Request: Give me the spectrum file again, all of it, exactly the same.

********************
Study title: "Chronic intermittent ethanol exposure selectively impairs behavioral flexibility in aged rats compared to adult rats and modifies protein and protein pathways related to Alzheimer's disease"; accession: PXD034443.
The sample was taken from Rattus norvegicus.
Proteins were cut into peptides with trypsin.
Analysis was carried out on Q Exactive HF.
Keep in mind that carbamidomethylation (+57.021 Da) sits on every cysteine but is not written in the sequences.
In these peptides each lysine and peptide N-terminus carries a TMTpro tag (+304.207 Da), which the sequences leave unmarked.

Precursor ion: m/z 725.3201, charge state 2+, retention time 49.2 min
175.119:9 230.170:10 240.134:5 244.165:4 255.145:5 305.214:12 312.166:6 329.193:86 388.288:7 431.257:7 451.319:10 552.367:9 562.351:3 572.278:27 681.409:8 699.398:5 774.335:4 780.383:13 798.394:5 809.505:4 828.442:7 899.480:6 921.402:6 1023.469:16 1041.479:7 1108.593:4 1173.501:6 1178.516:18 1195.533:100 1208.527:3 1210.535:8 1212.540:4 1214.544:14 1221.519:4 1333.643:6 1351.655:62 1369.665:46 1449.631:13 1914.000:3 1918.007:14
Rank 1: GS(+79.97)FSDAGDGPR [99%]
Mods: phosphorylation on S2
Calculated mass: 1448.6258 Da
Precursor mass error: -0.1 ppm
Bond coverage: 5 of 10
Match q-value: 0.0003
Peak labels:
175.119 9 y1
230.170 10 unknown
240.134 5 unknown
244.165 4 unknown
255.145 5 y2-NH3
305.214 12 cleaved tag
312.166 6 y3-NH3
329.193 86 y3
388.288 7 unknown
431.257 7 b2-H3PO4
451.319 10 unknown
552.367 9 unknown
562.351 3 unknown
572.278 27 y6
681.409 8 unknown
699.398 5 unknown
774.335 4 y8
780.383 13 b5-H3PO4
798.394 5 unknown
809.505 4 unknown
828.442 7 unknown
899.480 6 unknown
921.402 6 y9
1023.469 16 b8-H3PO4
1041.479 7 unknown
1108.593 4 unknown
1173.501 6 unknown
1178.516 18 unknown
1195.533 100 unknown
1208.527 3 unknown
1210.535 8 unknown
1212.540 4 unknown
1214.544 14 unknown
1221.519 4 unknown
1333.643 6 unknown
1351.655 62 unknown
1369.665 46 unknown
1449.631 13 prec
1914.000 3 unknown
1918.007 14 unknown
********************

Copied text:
Study title: "Chronic intermittent ethanol exposure selectively impairs behavioral flexibility in aged rats compared to adult rats and modifies protein and protein pathways related to Alzheimer's disease"; accession: PXD034443.
The sample was taken from Rattus norvegicus.
Proteins were cut into peptides with trypsin.
Analysis was carried out on Q Exactive HF.
Keep in mind that carbamidomethylation (+57.021 Da) sits on every cysteine but is not written in the sequences.
In these peptides each lysine and peptide N-terminus carries a TMTpro tag (+304.207 Da), which the sequences leave unmarked.

Precursor ion: m/z 725.3201, charge state 2+, retention time 49.2 min
175.119:9 230.170:10 240.134:5 244.165:4 255.145:5 305.214:12 312.166:6 329.193:86 388.288:7 431.257:7 451.319:10 552.367:9 562.351:3 572.278:27 681.409:8 699.398:5 774.335:4 780.383:13 798.394:5 809.505:4 828.442:7 899.480:6 921.402:6 1023.469:16 1041.479:7 1108.593:4 1173.501:6 1178.516:18 1195.533:100 1208.527:3 1210.535:8 1212.540:4 1214.544:14 1221.519:4 1333.643:6 1351.655:62 1369.665:46 1449.631:13 1914.000:3 1918.007:14
Rank 1: GS(+79.97)FSDAGDGPR [99%]
Mods: phosphorylation on S2
Calculated mass: 1448.6258 Da
Precursor mass error: -0.1 ppm
Bond coverage: 5 of 10
Match q-value: 0.0003
Peak labels:
175.119 9 y1
230.170 10 unknown
240.134 5 unknown
244.165 4 unknown
255.145 5 y2-NH3
305.214 12 cleaved tag
312.166 6 y3-NH3
329.193 86 y3
388.288 7 unknown
431.257 7 b2-H3PO4
451.319 10 unknown
552.367 9 unknown
562.351 3 unknown
572.278 27 y6
681.409 8 unknown
699.398 5 unknown
774.335 4 y8
780.383 13 b5-H3PO4
798.394 5 unknown
809.505 4 unknown
828.442 7 unknown
899.480 6 unknown
921.402 6 y9
1023.469 16 b8-H3PO4
1041.479 7 unknown
1108.593 4 unknown
1173.501 6 unknown
1178.516 18 unknown
1195.533 100 unknown
1208.527 3 unknown
1210.535 8 unknown
1212.540 4 unknown
1214.544 14 unknown
1221.519 4 unknown
1333.643 6 unknown
1351.655 62 unknown
1369.665 46 unknown
1449.631 13 prec
1914.000 3 unknown
1918.007 14 unknown